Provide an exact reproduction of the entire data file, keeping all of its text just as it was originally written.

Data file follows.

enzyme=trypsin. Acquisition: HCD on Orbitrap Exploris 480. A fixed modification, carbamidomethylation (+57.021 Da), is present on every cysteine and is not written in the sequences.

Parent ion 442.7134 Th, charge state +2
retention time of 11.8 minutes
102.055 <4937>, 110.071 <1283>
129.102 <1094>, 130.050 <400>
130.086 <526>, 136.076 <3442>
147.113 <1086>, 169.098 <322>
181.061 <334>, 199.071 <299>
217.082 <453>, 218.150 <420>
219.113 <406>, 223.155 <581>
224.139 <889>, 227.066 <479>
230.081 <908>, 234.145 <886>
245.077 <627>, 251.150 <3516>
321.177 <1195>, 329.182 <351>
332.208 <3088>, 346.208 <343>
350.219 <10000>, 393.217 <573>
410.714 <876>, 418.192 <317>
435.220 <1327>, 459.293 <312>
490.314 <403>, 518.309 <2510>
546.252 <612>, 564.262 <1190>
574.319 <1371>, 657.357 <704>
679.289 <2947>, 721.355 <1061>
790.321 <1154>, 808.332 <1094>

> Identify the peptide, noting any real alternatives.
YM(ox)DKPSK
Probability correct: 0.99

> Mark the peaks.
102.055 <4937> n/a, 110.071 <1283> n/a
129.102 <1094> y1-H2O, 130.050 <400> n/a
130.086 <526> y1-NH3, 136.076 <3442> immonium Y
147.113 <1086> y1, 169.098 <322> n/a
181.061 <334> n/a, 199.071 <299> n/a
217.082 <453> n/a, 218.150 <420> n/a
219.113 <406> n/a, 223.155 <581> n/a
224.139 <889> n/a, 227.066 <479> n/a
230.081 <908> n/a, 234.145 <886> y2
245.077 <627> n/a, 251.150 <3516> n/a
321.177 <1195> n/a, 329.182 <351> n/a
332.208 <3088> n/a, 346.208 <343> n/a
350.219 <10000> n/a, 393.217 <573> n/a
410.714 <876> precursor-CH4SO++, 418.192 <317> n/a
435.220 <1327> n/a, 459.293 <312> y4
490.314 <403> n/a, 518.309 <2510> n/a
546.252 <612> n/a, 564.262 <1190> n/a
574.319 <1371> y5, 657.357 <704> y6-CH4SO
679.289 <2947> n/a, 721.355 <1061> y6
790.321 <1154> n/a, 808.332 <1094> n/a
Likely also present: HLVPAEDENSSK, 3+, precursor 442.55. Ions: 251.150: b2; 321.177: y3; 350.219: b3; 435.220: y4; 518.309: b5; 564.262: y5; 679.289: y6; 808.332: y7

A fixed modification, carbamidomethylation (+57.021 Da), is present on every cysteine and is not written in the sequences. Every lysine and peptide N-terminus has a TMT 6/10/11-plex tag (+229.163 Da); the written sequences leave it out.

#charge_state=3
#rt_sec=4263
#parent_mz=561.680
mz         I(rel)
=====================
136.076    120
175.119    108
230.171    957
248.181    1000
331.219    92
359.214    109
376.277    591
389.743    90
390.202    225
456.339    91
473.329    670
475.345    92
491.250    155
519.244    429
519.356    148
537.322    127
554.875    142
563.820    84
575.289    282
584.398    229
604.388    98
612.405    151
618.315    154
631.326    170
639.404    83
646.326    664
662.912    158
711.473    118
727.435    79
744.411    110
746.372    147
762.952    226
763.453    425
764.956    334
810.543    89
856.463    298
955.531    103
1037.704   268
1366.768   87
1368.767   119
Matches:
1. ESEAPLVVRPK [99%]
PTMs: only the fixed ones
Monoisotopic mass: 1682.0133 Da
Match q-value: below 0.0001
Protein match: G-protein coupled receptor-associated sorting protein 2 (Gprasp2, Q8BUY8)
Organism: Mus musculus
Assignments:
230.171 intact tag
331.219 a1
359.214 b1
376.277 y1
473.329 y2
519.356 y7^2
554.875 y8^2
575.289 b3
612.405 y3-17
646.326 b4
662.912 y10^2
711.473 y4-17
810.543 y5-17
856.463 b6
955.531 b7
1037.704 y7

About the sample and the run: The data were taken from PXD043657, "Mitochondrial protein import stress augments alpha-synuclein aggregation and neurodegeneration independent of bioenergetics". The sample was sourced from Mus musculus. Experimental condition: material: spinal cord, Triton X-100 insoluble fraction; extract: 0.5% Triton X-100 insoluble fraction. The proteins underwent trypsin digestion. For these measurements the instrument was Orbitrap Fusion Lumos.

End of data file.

enzyme=trypsin. Acquisition: HCD on Orbitrap Exploris 480. A fixed modification, carbamidomethylation (+57.021 Da), is present on every cysteine and is not written in the sequences.

Parent ion 442.7134 Th, charge state +2
retention time of 11.8 minutes
102.055 <4937>, 110.071 <1283>
129.102 <1094>, 130.050 <400>
130.086 <526>, 136.076 <3442>
147.113 <1086>, 169.098 <322>
181.061 <334>, 199.071 <299>
217.082 <453>, 218.150 <420>
219.113 <406>, 223.155 <581>
224.139 <889>, 227.066 <479>
230.081 <908>, 234.145 <886>
245.077 <627>, 251.150 <3516>
321.177 <1195>, 329.182 <351>
332.208 <3088>, 346.208 <343>
350.219 <10000>, 393.217 <573>
410.714 <876>, 418.192 <317>
435.220 <1327>, 459.293 <312>
490.314 <403>, 518.309 <2510>
546.252 <612>, 564.262 <1190>
574.319 <1371>, 657.357 <704>
679.289 <2947>, 721.355 <1061>
790.321 <1154>, 808.332 <1094>

> Identify the peptide, noting any real alternatives.
YM(ox)DKPSK
Probability correct: 0.99

> Mark the peaks.
102.055 <4937> n/a, 110.071 <1283> n/a
129.102 <1094> y1-H2O, 130.050 <400> n/a
130.086 <526> y1-NH3, 136.076 <3442> immonium Y
147.113 <1086> y1, 169.098 <322> n/a
181.061 <334> n/a, 199.071 <299> n/a
217.082 <453> n/a, 218.150 <420> n/a
219.113 <406> n/a, 223.155 <581> n/a
224.139 <889> n/a, 227.066 <479> n/a
230.081 <908> n/a, 234.145 <886> y2
245.077 <627> n/a, 251.150 <3516> n/a
321.177 <1195> n/a, 329.182 <351> n/a
332.208 <3088> n/a, 346.208 <343> n/a
350.219 <10000> n/a, 393.217 <573> n/a
410.714 <876> precursor-CH4SO++, 418.192 <317> n/a
435.220 <1327> n/a, 459.293 <312> y4
490.314 <403> n/a, 518.309 <2510> n/a
546.252 <612> n/a, 564.262 <1190> n/a
574.319 <1371> y5, 657.357 <704> y6-CH4SO
679.289 <2947> n/a, 721.355 <1061> y6
790.321 <1154> n/a, 808.332 <1094> n/a
Likely also present: HLVPAEDENSSK, 3+, precursor 442.55. Ions: 251.150: b2; 321.177: y3; 350.219: b3; 435.220: y4; 518.309: b5; 564.262: y5; 679.289: y6; 808.332: y7

A fixed modification, carbamidomethylation (+57.021 Da), is present on every cysteine and is not written in the sequences. Every lysine and peptide N-terminus has a TMT 6/10/11-plex tag (+229.163 Da); the written sequences leave it out.

#charge_state=3
#rt_sec=4263
#parent_mz=561.680
mz         I(rel)
=====================
136.076    120
175.119    108
230.171    957
248.181    1000
331.219    92
359.214    109
376.277    591
389.743    90
390.202    225
456.339    91
473.329    670
475.345    92
491.250    155
519.244    429
519.356    148
537.322    127
554.875    142
563.820    84
575.289    282
584.398    229
604.388    98
612.405    151
618.315    154
631.326    170
639.404    83
646.326    664
662.912    158
711.473    118
727.435    79
744.411    110
746.372    147
762.952    226
763.453    425
764.956    334
810.543    89
856.463    298
955.531    103
1037.704   268
1366.768   87
1368.767   119
Matches:
1. ESEAPLVVRPK [99%]
PTMs: only the fixed ones
Monoisotopic mass: 1682.0133 Da
Match q-value: below 0.0001
Protein match: G-protein coupled receptor-associated sorting protein 2 (Gprasp2, Q8BUY8)
Organism: Mus musculus
Assignments:
230.171 intact tag
331.219 a1
359.214 b1
376.277 y1
473.329 y2
519.356 y7^2
554.875 y8^2
575.289 b3
612.405 y3-17
646.326 b4
662.912 y10^2
711.473 y4-17
810.543 y5-17
856.463 b6
955.531 b7
1037.704 y7

About the sample and the run: The data were taken from PXD043657, "Mitochondrial protein import stress augments alpha-synuclein aggregation and neurodegeneration independent of bioenergetics". The sample was sourced from Mus musculus. Experimental condition: material: spinal cord, Triton X-100 insoluble fraction; extract: 0.5% Triton X-100 insoluble fraction. The proteins underwent trypsin digestion. For these measurements the instrument was Orbitrap Fusion Lumos.